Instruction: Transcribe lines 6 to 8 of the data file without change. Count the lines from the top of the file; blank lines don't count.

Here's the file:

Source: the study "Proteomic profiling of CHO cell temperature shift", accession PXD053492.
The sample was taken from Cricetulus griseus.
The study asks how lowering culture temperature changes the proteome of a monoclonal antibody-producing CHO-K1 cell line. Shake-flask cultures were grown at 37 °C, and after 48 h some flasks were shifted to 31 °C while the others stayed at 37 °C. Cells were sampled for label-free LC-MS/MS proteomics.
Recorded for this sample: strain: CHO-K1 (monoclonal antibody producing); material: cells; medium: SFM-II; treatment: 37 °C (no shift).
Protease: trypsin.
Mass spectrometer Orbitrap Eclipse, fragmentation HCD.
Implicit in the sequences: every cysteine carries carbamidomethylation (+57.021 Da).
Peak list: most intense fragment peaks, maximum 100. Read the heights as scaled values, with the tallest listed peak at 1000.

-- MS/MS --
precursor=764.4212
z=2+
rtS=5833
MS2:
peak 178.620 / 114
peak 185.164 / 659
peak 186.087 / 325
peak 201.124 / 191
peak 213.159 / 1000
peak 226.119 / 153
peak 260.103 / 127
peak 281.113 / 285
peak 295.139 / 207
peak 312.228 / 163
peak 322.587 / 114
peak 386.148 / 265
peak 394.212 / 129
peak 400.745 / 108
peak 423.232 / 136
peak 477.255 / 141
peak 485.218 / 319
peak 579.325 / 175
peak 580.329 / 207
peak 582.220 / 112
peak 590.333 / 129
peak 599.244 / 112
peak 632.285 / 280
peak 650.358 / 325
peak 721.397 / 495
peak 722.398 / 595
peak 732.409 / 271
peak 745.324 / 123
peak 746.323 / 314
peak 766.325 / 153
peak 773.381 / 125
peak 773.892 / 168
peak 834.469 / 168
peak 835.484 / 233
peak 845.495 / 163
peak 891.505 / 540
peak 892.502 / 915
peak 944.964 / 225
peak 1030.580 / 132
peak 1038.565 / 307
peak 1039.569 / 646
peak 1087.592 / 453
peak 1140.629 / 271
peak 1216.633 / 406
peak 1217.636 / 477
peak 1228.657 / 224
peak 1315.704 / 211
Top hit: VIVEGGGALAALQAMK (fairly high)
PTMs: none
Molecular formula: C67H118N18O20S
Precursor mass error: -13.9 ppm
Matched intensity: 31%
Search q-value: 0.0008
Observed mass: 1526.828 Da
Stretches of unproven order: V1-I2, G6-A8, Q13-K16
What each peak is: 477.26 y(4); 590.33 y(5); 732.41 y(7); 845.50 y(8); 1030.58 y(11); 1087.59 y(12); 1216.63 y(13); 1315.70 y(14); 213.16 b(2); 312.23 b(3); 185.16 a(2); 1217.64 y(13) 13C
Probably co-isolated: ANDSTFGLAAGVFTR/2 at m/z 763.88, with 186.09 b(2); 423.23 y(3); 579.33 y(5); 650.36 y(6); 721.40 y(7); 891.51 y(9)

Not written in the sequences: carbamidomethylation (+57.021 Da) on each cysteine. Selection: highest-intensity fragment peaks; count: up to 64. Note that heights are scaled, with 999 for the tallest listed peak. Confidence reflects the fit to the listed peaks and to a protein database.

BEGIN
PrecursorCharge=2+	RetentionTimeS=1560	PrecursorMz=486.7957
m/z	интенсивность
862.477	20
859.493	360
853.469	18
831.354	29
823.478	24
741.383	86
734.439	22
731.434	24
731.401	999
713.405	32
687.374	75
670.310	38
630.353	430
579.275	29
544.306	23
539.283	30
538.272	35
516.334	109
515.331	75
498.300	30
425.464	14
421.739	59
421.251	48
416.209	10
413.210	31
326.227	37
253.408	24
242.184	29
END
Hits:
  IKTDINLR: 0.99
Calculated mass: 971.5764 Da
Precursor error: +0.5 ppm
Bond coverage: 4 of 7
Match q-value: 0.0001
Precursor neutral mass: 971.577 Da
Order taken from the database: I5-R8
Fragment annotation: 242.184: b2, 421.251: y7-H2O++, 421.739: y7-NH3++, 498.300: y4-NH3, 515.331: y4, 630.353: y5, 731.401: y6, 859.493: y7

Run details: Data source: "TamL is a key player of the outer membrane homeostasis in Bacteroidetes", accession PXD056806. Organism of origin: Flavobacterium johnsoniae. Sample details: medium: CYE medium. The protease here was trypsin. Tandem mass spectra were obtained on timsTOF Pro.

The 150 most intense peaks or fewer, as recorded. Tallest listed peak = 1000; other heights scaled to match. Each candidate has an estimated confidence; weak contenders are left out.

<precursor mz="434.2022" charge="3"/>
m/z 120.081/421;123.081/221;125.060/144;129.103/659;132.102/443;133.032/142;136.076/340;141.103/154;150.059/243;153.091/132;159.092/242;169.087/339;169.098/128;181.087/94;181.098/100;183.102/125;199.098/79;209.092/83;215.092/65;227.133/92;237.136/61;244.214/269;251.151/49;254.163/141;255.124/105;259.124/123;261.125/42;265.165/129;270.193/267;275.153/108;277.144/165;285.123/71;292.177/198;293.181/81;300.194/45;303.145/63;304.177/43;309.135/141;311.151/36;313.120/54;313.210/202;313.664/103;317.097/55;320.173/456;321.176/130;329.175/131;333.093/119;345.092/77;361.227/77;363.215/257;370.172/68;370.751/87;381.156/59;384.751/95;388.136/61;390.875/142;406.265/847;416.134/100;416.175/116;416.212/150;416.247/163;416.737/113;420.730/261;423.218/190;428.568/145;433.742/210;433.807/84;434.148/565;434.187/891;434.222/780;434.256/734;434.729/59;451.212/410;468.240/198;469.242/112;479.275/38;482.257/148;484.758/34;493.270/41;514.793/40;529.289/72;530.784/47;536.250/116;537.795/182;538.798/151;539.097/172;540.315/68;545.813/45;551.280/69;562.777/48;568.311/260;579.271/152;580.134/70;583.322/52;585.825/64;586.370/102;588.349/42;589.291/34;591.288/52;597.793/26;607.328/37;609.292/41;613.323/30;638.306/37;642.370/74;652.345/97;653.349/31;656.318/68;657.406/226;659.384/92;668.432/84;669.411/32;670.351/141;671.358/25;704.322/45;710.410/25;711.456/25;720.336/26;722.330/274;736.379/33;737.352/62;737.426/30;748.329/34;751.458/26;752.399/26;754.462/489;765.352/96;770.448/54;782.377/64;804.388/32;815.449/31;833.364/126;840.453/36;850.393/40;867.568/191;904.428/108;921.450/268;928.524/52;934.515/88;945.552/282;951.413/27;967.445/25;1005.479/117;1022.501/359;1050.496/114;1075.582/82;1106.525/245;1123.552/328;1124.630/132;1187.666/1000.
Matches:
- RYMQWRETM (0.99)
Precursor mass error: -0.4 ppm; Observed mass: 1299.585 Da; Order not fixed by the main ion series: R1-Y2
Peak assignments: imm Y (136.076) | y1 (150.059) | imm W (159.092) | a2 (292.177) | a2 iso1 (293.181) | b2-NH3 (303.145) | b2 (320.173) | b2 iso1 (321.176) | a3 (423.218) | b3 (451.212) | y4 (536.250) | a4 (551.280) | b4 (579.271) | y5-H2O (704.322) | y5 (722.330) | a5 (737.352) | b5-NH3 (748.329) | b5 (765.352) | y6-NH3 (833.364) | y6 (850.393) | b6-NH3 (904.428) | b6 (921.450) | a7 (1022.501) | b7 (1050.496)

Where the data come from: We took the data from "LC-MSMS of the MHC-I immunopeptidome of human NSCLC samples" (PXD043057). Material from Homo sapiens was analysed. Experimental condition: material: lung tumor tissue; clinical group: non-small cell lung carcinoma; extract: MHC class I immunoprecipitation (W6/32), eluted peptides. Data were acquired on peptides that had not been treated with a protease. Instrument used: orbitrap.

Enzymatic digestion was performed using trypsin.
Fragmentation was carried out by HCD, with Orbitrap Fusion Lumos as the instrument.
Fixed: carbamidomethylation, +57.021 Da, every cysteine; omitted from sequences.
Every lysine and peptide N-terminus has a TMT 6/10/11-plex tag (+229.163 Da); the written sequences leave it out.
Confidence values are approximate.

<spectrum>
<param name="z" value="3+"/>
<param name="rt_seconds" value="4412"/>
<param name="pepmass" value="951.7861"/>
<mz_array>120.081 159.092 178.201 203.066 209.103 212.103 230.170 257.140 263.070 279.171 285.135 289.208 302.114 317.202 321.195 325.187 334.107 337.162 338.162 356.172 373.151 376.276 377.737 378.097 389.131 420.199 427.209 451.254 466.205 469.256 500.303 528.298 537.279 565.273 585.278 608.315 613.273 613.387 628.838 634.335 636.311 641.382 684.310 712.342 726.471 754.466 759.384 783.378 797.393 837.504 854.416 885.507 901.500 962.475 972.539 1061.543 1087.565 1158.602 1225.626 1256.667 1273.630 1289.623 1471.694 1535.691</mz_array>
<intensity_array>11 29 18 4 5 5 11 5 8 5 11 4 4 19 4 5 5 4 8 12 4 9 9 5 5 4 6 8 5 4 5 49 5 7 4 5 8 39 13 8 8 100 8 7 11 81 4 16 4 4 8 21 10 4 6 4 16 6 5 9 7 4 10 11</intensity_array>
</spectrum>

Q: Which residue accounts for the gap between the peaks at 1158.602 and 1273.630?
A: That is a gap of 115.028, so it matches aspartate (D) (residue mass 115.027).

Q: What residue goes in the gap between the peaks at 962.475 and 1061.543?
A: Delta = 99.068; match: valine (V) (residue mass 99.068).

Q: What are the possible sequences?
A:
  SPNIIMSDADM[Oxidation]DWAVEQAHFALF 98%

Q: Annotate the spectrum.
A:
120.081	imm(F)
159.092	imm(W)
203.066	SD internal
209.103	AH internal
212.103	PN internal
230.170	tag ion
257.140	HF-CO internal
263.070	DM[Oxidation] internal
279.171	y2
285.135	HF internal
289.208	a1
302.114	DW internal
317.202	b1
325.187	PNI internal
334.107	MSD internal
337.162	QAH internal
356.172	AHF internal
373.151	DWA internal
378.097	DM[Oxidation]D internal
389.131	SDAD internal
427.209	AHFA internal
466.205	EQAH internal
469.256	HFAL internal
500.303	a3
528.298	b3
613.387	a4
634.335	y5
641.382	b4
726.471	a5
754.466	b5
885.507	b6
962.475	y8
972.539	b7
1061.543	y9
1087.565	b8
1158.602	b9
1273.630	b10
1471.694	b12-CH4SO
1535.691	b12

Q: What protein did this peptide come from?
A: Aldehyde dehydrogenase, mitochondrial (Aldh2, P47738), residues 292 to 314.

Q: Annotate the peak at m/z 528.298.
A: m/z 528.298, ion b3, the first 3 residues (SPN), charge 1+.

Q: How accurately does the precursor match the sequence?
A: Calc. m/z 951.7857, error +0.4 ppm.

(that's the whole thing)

Mass spectrometer Orbitrap Eclipse, fragmentation HCD.
Implicit in the sequences: every cysteine carries carbamidomethylation (+57.021 Da).
Peak list: most intense fragment peaks, maximum 100. Read the heights as scaled values, with the tallest listed peak at 1000.